The Tribunal first observed that the BIT did not articulate a standard to evaluate damages where there had been a breach of the fair and equitable treatment standard. In such a scenario, the appropriate standard of compensation was that found in the Factory at Chorzów case (i.e., that reparation must, as far as possible, wipe out all the consequences of the illegal act and reestablish the situation that would, in all probability, have existed if that act had not been committed). The Tribunal referred to other cases involving Argentina where treaty breaches other than expropriation had been found and in which tribunals had held that “damage should compensate for the difference in the ‘fair market value’ of the investment resulting from the breach of the BIT.” The Tribunal adopted this approach as well.
As a result, the Tribunal compared the “actual” and “but for” values of El Paso’s stakes in the Companies, which represented the fair market value of each Company with and without the effect of Argentina’s measures. As to the valuation date, the Tribunal, in keeping with the reasoning of the Chorzów Factory case, concluded that it should take account of events up to the moment when compensation was paid.
The Tribunal had to address several additional issues before it could decide on the amount due to El Paso, to wit:
The WAAC: The Parties’ experts had arrived at “widely divergent” discount rates. Both rates were criticized by the independent expert appointed by the Tribunal, who calculated discount rates of 15.45% for electricity and 15.43% for hydrocarbons.
Debt Discount: The Parties also had opposite views on whether a discount should be applied to the debt value of the Companies. El Paso argued that no discount should apply because the book value of the debt would remain the same before and after the measures. Conversely, Argentina argued that a discount fully attributable to the macroeconomic crisis should be adopted. The Tribunal’s expert agreed with Argentina that a discount rate should be applied to the debt, but he disagreed on the attribution of the discount. He proposed two different discount rates for the actual and but-for scenarios — the former reflecting the negative and continuing impact of the measures and the macroeconomic crisis, and the latter reflecting the macroeconomic crisis only.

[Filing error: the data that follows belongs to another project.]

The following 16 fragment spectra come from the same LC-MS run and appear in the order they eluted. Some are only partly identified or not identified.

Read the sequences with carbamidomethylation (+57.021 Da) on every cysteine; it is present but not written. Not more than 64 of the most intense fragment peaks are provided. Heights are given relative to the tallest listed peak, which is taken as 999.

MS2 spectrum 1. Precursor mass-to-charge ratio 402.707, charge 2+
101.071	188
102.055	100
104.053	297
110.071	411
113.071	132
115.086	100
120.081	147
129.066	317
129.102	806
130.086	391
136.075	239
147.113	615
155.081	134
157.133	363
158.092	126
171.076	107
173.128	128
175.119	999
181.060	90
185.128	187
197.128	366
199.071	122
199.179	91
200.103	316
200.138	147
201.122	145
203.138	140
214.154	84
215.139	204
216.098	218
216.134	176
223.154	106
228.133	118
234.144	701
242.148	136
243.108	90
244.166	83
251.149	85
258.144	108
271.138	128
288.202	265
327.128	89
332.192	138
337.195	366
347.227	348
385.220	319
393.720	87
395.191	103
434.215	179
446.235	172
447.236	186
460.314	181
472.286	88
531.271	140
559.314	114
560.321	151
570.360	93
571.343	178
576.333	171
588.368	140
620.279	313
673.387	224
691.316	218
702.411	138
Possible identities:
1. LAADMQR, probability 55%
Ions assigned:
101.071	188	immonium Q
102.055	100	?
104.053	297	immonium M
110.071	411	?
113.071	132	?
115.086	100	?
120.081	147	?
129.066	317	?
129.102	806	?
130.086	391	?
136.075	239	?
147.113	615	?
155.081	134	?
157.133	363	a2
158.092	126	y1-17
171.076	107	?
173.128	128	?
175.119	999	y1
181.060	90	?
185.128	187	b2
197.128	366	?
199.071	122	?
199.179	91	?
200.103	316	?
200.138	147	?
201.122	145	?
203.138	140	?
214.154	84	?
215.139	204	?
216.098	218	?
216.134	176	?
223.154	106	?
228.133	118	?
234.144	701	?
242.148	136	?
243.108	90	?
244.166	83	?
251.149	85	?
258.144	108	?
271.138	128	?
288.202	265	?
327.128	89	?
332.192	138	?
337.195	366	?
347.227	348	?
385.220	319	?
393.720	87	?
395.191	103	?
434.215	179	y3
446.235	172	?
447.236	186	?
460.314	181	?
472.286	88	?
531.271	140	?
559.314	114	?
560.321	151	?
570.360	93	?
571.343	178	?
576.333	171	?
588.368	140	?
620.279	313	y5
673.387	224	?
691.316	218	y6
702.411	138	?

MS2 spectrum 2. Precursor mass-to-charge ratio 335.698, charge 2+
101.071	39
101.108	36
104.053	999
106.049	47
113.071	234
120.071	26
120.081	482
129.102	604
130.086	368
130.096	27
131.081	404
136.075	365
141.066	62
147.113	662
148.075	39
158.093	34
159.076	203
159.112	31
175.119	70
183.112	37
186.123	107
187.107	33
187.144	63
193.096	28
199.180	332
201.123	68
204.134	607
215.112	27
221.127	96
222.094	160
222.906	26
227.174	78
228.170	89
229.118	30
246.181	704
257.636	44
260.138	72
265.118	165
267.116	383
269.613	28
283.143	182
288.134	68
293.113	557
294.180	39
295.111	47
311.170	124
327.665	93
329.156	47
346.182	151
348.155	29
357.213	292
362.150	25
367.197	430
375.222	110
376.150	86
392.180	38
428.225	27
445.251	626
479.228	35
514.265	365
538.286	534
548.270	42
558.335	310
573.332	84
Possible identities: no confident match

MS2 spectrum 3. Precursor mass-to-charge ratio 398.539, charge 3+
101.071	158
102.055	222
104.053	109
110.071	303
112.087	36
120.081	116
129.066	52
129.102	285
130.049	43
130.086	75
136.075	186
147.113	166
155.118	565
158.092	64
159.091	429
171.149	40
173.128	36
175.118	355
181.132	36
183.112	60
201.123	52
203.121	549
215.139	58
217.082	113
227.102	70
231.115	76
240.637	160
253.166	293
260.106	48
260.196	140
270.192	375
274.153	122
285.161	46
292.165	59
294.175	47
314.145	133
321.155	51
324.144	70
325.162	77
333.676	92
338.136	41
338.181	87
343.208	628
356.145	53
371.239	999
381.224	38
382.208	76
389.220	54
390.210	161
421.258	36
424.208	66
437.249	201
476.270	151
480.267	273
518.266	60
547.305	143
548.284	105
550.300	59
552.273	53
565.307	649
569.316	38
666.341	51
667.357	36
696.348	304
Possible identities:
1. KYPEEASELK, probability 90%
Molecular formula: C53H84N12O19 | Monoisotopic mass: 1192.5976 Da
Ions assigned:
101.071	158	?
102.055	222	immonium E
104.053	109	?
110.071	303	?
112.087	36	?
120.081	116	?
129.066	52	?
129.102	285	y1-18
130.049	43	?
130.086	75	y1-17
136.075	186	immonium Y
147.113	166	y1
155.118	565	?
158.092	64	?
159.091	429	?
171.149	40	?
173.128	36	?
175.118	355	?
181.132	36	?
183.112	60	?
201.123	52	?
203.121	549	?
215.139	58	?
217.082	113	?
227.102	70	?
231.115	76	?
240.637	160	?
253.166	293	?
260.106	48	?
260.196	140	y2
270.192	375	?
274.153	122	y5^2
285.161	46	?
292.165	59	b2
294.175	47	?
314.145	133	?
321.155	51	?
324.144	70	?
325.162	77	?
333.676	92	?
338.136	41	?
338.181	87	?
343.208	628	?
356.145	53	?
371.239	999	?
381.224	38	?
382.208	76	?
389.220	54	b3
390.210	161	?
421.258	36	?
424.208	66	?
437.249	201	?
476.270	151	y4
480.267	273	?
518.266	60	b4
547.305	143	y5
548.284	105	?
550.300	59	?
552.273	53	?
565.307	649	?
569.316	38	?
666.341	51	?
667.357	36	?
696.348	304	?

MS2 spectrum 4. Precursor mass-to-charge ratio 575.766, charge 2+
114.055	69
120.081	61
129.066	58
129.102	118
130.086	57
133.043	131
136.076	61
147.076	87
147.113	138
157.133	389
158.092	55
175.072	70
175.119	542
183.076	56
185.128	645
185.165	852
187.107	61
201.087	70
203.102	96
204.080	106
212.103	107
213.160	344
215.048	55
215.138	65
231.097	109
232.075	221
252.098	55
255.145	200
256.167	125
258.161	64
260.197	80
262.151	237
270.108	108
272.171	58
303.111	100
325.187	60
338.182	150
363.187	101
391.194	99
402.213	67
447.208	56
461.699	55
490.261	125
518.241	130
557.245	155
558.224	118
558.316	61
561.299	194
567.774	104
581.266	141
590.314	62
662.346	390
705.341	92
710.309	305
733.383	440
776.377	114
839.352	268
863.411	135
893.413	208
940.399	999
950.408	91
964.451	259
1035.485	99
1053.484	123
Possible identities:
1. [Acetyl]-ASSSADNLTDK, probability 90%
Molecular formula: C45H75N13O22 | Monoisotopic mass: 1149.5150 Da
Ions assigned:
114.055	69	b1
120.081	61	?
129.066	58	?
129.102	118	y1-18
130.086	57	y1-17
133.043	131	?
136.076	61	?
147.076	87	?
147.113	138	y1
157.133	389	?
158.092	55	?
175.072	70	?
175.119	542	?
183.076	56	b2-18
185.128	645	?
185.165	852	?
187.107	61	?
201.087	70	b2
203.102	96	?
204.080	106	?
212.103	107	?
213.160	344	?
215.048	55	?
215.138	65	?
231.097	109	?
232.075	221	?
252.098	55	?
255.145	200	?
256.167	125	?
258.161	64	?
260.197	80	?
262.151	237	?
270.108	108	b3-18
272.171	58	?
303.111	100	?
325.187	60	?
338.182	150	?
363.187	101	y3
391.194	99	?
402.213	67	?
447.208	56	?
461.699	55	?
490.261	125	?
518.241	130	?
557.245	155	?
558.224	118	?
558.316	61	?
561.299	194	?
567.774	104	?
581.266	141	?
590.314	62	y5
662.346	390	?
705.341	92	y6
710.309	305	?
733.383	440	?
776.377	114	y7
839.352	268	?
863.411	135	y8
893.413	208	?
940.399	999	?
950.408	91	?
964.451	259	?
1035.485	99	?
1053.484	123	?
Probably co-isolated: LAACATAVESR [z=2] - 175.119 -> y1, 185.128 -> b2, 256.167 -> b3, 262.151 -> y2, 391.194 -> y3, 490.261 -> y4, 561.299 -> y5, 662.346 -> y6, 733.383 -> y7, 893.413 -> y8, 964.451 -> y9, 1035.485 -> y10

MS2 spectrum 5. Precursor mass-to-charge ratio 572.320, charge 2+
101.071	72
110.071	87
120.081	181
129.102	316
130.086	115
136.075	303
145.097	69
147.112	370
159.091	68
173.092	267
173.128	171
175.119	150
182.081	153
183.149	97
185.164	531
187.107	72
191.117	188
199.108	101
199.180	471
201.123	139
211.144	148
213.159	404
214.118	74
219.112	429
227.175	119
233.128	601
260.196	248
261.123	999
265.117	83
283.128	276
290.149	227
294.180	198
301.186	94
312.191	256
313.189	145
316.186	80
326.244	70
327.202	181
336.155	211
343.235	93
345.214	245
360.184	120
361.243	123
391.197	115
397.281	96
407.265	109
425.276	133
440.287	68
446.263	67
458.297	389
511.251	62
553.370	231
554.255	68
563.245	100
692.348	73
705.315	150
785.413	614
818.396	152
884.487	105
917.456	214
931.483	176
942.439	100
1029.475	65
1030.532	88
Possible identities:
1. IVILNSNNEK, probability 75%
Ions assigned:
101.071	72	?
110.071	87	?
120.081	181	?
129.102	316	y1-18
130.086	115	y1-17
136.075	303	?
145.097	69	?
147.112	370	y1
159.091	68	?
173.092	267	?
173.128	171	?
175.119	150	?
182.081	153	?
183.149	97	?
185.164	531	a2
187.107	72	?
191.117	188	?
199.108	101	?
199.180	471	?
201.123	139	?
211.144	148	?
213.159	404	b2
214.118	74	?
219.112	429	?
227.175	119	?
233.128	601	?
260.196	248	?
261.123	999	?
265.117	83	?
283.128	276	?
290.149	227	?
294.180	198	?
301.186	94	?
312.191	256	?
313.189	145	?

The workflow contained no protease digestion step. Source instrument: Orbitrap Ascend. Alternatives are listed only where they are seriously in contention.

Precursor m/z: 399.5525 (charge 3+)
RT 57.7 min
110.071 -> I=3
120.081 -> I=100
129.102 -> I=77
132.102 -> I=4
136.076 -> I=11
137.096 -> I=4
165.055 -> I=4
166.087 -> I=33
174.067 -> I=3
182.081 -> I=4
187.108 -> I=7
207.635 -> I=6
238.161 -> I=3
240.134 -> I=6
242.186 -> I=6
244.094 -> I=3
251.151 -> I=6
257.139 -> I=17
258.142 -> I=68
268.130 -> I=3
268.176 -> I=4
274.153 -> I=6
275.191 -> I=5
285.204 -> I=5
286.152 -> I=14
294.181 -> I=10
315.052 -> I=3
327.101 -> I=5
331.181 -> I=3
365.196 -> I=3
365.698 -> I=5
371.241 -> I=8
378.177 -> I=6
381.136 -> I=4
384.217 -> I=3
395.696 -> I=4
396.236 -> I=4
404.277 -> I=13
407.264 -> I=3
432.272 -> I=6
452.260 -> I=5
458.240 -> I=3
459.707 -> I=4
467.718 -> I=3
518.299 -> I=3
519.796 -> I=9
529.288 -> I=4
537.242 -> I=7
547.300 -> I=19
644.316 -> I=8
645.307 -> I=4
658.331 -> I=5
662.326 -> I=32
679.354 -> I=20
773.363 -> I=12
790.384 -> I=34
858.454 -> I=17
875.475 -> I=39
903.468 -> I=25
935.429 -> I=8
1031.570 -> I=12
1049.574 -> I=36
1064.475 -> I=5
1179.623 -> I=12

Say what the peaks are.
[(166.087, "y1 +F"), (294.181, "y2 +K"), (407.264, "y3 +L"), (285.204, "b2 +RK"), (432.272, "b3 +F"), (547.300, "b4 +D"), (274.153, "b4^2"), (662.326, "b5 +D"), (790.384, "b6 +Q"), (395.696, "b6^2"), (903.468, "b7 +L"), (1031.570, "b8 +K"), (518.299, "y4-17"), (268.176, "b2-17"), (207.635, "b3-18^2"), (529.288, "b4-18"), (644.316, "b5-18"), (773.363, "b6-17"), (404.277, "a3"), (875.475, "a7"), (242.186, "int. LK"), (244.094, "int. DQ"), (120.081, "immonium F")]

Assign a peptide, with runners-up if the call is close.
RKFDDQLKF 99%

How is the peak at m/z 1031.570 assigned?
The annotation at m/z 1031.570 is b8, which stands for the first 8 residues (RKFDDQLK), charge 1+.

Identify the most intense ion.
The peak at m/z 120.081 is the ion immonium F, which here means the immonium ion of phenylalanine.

Withholding Tax: The Tribunal had previously concluded that it had no jurisdiction over El Paso’s claim for withholding taxes, as this claim fell within Article XII(2) of the BIT’s exclusion (with a limited exception that the Tribunal found not applicable) of tax measures from the purview of the Treaty.
Oil Prices: The Tribunal concluded that the valuation standard it adopted would allow it to consider information that became known after the date of the first measures in 2001, and so it relied on a valuation that included oil prices as of the date of El Paso’s sale of the Companies in 2003.
Benefits to El Paso from Pesification: The Tribunal was satisfied that any benefits to El Paso due to pesification (e.g., pesification of local obligations) had been fairly considered in the expert reports.
Value Collected by El Paso for the Sale of the Argentine Companies: This value was not deducted to determine the damages amount beacuse the DCF damages calculation assumed that El Paso had kept its shareholding in the Companies.
In the end, the Tribunal calculated El Paso’s total damages to be US$43.03 million, exclusive of interest.
El Paso had asked for interest to be awarded at the LIBOR rate plus 2% compounded quarterly. Argentina objected and argued that simple interest should be awarded. The Tribunal was persuaded that El Paso’s proposal was reasonable. It also concurred with the holding in the series of available cases against Argentina that compound interest reflects economic reality and accordingly ordered that interest be compounded semi-annually. Finally, the Tribunal determined that interest would run from January 1, 2002, which was the date to which the amount of compensation was discounted in the Expert’s Report, until the full payment of the amount due.
The Tribunal noted that it had broad discretion in awarding costs and that some arbitral decisions had followed the principle “loser pays,” while others had ordered each party to pay its own costs. In this case, the Tribunal observed that while El Paso had been successful on jurisdiction, it had been only partially successful on the merits and quantum. As such, it found it had good reasons to order the Parties to pay their own costs and legal expenses and bear equally the costs and expenses of the Tribunal and ICSID.